It’s usually OK to run a short distance, for example for a bus. But running or jogging regularly wears out the new joint, so it’s best to avoid this. If your knee joint wears out or loosens, you might need to have it replaced after a few years.

Hip joint replacements

After a hip joint replacement, you should be able to do most of your usual activities, but you’ll probably be advised to avoid running and high-impact sports.

Shoulder replacement

If you’ve had a shoulder replacement, you’ll be able to move your arm below shoulder height the same as before, but you might not be able to lift your arm above your shoulder.

Bone graft

If you’ve had an implant put into your limb while you’re still growing, you’ll need to have it lengthened as your leg or arm grows. Some types of implant can be lengthened without an operation, but with others you’ll need surgery. Your specialist or key worker can tell you what kind of implant you have.

Life after amputation

After amputation, you usually have an artificial limb fitted. This is called a prosthesis. There are artificial limbs designed to let you do all types of physical activities, including walking, swimming, running, cycling and playing sports.

Different types of prosthesis let you do different things. Some people have one for wearing day-to-day, and an extra one specially designed for something like swimming or doing athletics.

How will I feel?

Things may be tough as you get used to living with the changes in your body, but help is available. You might have lots of different emotions. You might be tearful, angry, fed up or sad at times. You might feel like you've lost all your confidence and that you'll never be able to live a normal life or be in a relationship. These feelings are normal, and it's important to get support to help you cope with them. You could talk to:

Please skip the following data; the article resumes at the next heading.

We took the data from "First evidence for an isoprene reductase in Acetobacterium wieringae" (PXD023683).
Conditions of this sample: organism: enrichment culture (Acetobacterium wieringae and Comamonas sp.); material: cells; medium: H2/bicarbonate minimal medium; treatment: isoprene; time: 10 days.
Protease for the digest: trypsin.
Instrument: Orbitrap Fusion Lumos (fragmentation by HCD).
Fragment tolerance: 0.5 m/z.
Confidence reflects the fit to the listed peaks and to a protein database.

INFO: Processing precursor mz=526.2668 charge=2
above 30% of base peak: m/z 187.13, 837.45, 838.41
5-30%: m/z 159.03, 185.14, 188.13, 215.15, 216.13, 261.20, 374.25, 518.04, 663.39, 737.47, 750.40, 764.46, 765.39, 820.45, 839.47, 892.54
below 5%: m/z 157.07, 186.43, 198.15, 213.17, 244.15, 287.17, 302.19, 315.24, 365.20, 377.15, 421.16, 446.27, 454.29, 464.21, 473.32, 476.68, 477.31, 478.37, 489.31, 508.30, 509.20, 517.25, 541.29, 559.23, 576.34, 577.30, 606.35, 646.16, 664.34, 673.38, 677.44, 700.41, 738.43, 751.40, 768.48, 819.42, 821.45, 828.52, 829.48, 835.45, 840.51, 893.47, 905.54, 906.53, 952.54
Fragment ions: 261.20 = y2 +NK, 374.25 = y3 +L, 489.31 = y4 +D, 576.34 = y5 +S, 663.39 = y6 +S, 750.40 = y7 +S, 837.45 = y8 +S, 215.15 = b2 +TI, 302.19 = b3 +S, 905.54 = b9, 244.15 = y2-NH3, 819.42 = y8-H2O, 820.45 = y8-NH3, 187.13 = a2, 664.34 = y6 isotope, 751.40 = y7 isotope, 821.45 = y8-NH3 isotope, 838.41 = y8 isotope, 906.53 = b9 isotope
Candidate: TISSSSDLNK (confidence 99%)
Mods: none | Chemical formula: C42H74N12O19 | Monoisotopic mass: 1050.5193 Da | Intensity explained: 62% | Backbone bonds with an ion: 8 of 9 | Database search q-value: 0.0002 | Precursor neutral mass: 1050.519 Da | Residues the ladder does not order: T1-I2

• your specialist nurse or key worker 
  • family or friends 
  • a counsellor, which can be arranged by your nurses 
  • other young people in a similar situation, for example through Macmillan's online community or a support group

Other people's reactions can be hard to cope with too. You might be worried about what your friends think or how they're going to treat you. The thought of going back into school, college or work can be scary. Even people in your family who you are close to might not know what to say or do. Others might say things that sound stupid or seem hurtful.

Try to choose a couple of really close relatives or friends who you can talk to if things get you down. You might find it useful to talk to someone outside your close circle, like your specialist nurse, key worker or counsellor. Most people find it helps to talk about how they're feeling or what’s on their mind.

Follow-up

When you finish your treatment, your doctor will talk to you about what happens next. They will explain some of the long-term risks that bone cancer and its treatment could have for you. They will make arrangements to see you in clinic to see how you are getting on.

We have more info about:

If you're looking for information about bone cancer in people of all ages, please see our general bone cancer section.